769,000 sq miles
100,294,036(1999) 80% mestizo (mixed European and Indian heritage), 10% Indigena(indigenous Indians or Native Americans), 10% Other.
While Spanish is the official language you'll have no trouble finding someone who speaks English. This is especially true in tourist savvy areas where English comes close to being a second language. In addition there are approximately 50 indigenous languages.
The currency is the New Peso, which is divided into 100 centavos. Notes come in denominations of 500, 200, 100, 50, 20 and 10; coins come in denominations of 20, 10, 5, 2 and 1 Peso and 50, 20, 10 and 5 centavos.
In the last decade the Mexican government has been working hard to stabilise their economy, and it's paid off. Currency exchange rates do still fluctuate, but with inflation down it's nothing like the bad old days. The current exchange rate is £1.00 to 15 Peso.
Major credit cards are widely accepted and ATMs are easy to find, so as long as you are linked to the Plus or Cirrus network getting hold of cash shouldn't be a problem.
Those intending to take Travellers Cheques should be warned that banks and exchange houses(C asas de Cambio) charge horrendous commission. Also as banks generally aren't keen on changing sterling TCs, it's best to take them in US dollars.
Not necessary for UK citizens. On entering the country you'll be issued with a Tourist Permit(at no cost), which you must have stamped and retain until your departure. The Tourist Permit is valid for 180 days.
90% Roman Catholic, 5% other branches of Christianity, 5% indigenous religions.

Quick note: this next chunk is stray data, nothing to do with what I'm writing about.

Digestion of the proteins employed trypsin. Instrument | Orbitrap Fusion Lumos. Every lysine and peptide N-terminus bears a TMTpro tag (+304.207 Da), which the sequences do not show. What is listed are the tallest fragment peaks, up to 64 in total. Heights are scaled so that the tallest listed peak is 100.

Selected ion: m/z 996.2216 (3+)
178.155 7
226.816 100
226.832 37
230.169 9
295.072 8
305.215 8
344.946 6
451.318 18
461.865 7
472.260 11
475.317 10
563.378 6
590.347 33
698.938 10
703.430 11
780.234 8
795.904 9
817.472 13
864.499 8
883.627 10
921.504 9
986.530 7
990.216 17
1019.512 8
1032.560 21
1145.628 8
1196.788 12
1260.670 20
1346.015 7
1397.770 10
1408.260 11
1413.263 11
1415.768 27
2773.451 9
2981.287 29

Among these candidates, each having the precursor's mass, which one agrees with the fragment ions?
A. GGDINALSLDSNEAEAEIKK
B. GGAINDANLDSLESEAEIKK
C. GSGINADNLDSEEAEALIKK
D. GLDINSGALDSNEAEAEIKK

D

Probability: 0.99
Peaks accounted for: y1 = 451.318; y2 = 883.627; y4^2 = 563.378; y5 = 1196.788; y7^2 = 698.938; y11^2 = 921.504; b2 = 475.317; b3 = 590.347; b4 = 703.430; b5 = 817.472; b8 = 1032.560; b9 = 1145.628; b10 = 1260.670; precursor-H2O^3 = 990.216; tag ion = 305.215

Most of Mexico runs on Hora del Centro - Central Time. In winter this is six hours behind GMT, and during daylight saving(between the first Sunday in April and the last Sunday in October) five hours behind GMT. The north-west of Mexico spans two further time zones: Mountain Standard Time(GMT minus seven hours) and Pacific Standard Time(GMT minus eight hours - only in Baja California Norte).
110 volts AC, 60Hz. Whatever plug you have you'll find a socket to match it somewhere in Mexico. Lamentably the chances are that it's not going to be in your hotel, so the safest bet is to buy a US-style 2-pin adapter, you may also need a transformer.
For police or ambulance dial 080, for tourist security dial 52 50 01 23. Note that depending on the nature of the problem it may be better to contact the nearest embassy or consulate
To dial Mexico from the UK: 0052 + area code + number.
To dial the UK from Mexico: 0044 + area code(minus initial 0) + number.
The most reliable public phones are run by LADATEL and are easily recognisable by their blue handset logo. Phone cards can be bought from most news stands, and for a transatlantic call you'll need a minimum of a 30 Peso card. If you use your hotel phone you'll pay for the privilege.
Post office opening hours are 8am to 6pm Monday to Friday, and Saturday mornings. Anything more substantial than a letter is liable to get 'lost', hence packages are best sent through one of the international courier companies such as DHL, UPS or Federal Express. Airmail to the UK typically takes six days.
Internet & Email
Most cities and towns have cybercafes with Internet access, where the equivalent of £1.00 should buy you approximately half an hour's surfing time.
Shops generally open from 9am to 7pm, Monday to Saturday, but may close in smaller towns between 2 and 4pm. On Sundays nearly all shops close. Banking hours mirror those in the UK, opening between 9am and 5pm on weekdays, with some open half-day on Saturday.
In Mexico you generally tip as you would in the UK, one exception is taxi drivers - who won't expect a tip. Otherwise between 10-15% is the norm, with higher tips expected in more expensive resorts.